As we know, Benjamin Britten composed with favourite artists in mind, singers especially. Naturally, Peter Pears had the lion's share of the roles but the soprano Jennifer Vyvyan notched up four: Lady Rich (Gloriana), Mrs Julian (Owen Wingrave) and two major parts: Tatyana (M.N.'s Dream) and the Governess (Turn of the Screw). B.B. tailored the music to the singers he wrote for them, their compass, taking into account their characteristics, foibles and good notes, so that their music even sounds like a portrait of the artists when more recent singers are performing. Those who were lucky enough to have heard Jennifer hear her voice again, years later, although she died way back in 1974 – she was only forty-nine.
She was peerless in Handel, Rameau and Purcell, in Mozart too (Donna Anna, Constanze, a CD of arias). And she excelled in performances of Britten's Les Illuminations, the War Requiem and the Spring Symphony.
Michael White organised an eloquent, touching tribute to J.V. in the Wigmore Hall (September 29); during the day talks (including one by her son, Jonathan), a discussion and recordings, ending in the evening with a recital of songs and arias that she used to sing, with the soprano Elizabeth Watts and the excellent pianist, James Southall. The programme included works by Antony Hopkins, Hugo Wolf (whose Lieder she adored) and Poulenc (she sang, so to speak, the title bosom in Poulenc's Les Mamelles de Tirésias at one of the many Aldeburgh Festivals which she graced).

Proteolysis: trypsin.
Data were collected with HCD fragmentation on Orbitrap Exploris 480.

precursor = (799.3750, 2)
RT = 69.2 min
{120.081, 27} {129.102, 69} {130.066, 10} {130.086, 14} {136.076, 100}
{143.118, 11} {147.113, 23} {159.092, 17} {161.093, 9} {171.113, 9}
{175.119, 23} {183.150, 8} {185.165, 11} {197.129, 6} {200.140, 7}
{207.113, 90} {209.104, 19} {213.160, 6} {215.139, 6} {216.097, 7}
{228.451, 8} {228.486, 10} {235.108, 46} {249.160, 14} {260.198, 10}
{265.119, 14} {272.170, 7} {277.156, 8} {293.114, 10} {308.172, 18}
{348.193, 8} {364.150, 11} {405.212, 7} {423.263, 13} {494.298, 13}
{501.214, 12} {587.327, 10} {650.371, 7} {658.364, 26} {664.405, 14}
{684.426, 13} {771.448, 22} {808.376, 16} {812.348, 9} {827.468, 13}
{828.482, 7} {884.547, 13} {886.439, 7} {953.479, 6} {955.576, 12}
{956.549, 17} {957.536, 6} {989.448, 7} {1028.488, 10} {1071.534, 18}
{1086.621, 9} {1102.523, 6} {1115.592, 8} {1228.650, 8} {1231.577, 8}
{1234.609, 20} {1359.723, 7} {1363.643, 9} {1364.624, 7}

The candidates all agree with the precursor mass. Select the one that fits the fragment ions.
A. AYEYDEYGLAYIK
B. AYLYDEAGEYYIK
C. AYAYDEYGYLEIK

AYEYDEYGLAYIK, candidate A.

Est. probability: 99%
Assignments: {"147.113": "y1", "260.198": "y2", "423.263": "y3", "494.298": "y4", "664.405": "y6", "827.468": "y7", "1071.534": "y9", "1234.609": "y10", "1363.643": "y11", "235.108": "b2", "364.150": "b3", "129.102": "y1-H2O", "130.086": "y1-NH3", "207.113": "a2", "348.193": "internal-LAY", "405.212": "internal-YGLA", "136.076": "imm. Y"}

In the programme Michael White described J.V.'s artistry "as combining a feisty, emotional and somewhat tempestous character with tenderness and a sense of vulnerability". Her performances often sounded as if on a knife edge yet always penetrating to the very core of the composer's intentions. Her intonation was perfect, her sense of style impeccable, whether in music that was lyrical or coloratura above the staves.
If there was one performance that stood out in her career it was that of the Governess in the Screw, emotionally shattering in its power at the climax but tear-provoking in the scene when she writes to the Guardian of the children ("Dear sir, oh, my dear sir"), a rare purple passage in Britten's output, complete with blue notes and all.
Her achievement was all the more remarkable in that she had to cope all her life with respiratory problems that eventually led to the heart disease that caused her too early death, problems not always treated sympathetically by the Suffolk composer.
Jenny was a good companion, fun to be with and having a sense of humour that even extended to telling jokes against herself, such as one about her return visit to Wales where the music club secretary greeted her with "good to see you back on our platform. Same old dress, I see."